“Because of all this, the very land itself weeps and everything in it is grief-stricken—animals in the fields and birds on the wing” (4:3).
Let’s consider for a moment some examples of what social infidelity might look like in our context. I’m displaying my own biases here for sure. Some will object most certainly, and some will counter with their own lists. But if nothing else, if there is any merit to the following charges, we will do well to consider what hidden loyalties they betray:
- We are a people living off the spoils of a theo-colonial conquest that has decimated the Host Nations of North America. In the light of God’s covenant faithfulness to us, what do we make of the current state of our treaty relationships/obligations to First Nations peoples?
- We are a people committed to a consumptive lifestyle that out-paces the planet’s capacity to detox, rejuvenate and restore. In the light of covenant love, how does the Church understand her responsibility to safeguard the fruitfulness of a future generation’s inheritance?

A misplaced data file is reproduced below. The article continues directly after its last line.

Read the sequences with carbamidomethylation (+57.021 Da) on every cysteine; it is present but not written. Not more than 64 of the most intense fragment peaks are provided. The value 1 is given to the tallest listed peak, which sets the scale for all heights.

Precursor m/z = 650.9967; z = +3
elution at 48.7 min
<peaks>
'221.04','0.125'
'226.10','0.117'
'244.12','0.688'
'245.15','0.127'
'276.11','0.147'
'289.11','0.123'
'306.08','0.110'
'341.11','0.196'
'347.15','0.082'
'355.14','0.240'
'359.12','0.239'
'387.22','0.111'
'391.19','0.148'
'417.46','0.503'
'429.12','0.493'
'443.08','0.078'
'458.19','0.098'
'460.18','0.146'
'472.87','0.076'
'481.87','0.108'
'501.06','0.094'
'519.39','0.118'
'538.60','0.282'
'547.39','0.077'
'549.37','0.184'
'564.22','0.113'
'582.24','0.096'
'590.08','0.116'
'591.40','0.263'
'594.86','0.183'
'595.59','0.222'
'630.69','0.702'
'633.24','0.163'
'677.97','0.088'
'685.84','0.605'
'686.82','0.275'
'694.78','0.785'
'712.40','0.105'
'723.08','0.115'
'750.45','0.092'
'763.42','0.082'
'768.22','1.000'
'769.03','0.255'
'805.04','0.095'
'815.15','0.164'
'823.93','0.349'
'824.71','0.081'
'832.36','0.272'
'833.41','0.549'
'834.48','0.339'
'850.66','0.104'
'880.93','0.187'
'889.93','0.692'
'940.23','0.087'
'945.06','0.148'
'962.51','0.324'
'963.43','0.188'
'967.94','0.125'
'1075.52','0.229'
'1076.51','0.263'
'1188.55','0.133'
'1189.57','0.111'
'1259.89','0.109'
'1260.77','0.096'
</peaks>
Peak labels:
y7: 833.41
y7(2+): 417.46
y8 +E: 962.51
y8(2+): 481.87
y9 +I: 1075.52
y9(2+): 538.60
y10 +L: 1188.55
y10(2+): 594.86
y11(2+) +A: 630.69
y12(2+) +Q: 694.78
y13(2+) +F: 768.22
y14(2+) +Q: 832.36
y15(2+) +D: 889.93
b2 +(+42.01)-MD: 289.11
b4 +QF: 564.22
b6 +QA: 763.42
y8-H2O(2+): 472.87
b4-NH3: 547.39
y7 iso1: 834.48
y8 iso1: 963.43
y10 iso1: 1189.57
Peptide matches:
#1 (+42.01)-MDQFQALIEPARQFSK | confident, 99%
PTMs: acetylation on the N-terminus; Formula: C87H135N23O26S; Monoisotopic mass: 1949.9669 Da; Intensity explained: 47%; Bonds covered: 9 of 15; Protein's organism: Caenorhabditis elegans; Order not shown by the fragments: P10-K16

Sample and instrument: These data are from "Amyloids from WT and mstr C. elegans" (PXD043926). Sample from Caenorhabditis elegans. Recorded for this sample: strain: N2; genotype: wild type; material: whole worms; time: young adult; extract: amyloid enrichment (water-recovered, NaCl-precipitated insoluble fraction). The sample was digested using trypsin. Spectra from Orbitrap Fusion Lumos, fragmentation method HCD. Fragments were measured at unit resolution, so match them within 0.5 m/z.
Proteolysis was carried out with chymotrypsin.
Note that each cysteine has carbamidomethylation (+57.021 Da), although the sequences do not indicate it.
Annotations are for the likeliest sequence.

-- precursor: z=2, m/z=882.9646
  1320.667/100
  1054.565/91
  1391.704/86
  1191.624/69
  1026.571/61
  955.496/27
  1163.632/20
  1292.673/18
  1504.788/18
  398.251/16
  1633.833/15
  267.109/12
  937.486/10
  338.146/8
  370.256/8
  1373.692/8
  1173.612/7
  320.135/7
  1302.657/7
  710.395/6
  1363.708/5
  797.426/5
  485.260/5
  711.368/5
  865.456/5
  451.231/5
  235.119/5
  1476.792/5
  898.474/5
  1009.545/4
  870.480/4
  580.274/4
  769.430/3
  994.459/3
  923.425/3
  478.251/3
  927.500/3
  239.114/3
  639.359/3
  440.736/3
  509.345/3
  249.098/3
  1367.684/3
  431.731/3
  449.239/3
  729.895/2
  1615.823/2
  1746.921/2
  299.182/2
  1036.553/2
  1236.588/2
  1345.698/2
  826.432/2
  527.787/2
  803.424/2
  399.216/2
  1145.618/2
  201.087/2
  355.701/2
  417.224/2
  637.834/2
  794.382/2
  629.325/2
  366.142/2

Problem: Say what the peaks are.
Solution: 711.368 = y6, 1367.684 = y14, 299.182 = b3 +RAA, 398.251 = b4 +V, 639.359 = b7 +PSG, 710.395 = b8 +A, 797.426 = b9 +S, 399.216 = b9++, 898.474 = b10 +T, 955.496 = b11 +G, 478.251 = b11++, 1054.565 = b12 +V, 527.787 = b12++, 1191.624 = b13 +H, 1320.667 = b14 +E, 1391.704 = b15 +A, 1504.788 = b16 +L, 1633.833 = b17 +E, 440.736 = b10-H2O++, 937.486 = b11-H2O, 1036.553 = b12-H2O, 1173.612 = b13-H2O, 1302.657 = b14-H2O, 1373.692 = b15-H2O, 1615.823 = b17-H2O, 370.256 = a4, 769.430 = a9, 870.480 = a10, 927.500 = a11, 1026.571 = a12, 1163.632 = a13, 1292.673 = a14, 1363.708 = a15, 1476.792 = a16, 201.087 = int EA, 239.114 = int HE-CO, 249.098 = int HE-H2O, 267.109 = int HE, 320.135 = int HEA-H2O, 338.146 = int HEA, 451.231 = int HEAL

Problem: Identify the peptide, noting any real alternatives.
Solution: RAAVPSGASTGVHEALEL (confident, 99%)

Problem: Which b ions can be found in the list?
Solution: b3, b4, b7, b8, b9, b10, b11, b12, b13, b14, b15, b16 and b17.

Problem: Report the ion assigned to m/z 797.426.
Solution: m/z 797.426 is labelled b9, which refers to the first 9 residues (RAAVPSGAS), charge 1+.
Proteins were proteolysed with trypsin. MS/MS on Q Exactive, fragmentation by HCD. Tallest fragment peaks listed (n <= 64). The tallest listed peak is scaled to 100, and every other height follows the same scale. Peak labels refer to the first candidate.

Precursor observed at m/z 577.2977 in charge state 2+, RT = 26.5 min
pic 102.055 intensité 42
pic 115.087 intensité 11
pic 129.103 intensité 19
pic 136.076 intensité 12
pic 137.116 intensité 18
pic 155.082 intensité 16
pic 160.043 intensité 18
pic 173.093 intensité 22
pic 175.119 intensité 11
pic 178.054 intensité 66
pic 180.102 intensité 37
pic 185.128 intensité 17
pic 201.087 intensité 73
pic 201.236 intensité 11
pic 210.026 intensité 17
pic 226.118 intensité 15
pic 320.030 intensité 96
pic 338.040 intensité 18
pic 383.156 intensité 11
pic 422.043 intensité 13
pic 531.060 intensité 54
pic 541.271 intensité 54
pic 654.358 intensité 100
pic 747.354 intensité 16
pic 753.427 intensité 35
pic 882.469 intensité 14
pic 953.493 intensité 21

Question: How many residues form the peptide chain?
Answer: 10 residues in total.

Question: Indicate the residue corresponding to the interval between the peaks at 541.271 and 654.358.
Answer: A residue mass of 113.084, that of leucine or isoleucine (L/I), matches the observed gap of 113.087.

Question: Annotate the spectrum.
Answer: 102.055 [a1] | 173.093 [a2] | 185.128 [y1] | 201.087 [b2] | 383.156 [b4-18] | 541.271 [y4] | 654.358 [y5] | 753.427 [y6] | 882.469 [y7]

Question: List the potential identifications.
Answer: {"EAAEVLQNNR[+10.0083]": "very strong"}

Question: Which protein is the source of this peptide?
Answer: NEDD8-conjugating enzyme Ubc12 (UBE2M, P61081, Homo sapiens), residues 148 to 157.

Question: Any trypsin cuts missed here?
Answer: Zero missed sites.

- Given the nature of the Divine Society that is God’s Trinitarian existence (into which we’ve been invited), how do we justify our often uncritical allegiances to polarizing political ideologies (left and right) which at best, Christianly speaking, are broken accommodations to a broken situation?
- We are a people mostly committed, through military threat, to “defend our interests” in lands that are not our own. Please understand, I’m not making a totalizing statement against the military—indeed, “the abuse of a thing does not negate it’s proper use”—but how does excessive militarism, fuelled by expansionist ideologies, square with the content of divine reciprocity described above?
- In the Canadian context, despite overwhelming evidence that much crime is linked to systemic poverty, how do we understand the Christian community’s relative silence as our national leadership has elected to address the situation by investing in more prisons rather than the communities most adversely affected by poverty?
Back to Fr. Gabriele of St. Magdalen: Recall his teaching, that the highest glory of the humanly chaste relationship is the willing “collaboration with God in the transmission of life.” He goes a step further when he teaches that those who willingly “consecrate themselves to God… become God’s collaborators in the transmission of the life of grace to others.” In other words, the glory of the chaste, Divine-Human relationship is the new society-life of grace. That is: relationships that are spiritually fecund give birth to human flourishing. Indeed, another lovely image.